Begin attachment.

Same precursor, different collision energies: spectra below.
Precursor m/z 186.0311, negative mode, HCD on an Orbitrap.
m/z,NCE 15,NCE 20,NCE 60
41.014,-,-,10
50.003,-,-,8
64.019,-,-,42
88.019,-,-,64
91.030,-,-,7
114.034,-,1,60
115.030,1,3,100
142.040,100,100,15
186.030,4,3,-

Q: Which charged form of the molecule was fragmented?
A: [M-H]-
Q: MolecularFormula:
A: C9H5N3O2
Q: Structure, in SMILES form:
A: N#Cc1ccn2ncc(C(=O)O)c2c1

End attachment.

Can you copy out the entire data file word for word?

Same precursor, different collision energies: spectra below.
Precursor m/z 186.0311, negative mode, HCD on an Orbitrap.
m/z,NCE 15,NCE 20,NCE 60
41.014,-,-,10
50.003,-,-,8
64.019,-,-,42
88.019,-,-,64
91.030,-,-,7
114.034,-,1,60
115.030,1,3,100
142.040,100,100,15
186.030,4,3,-

Q: Which charged form of the molecule was fragmented?
A: [M-H]-
Q: MolecularFormula:
A: C9H5N3O2
Q: Structure, in SMILES form:
A: N#Cc1ccn2ncc(C(=O)O)c2c1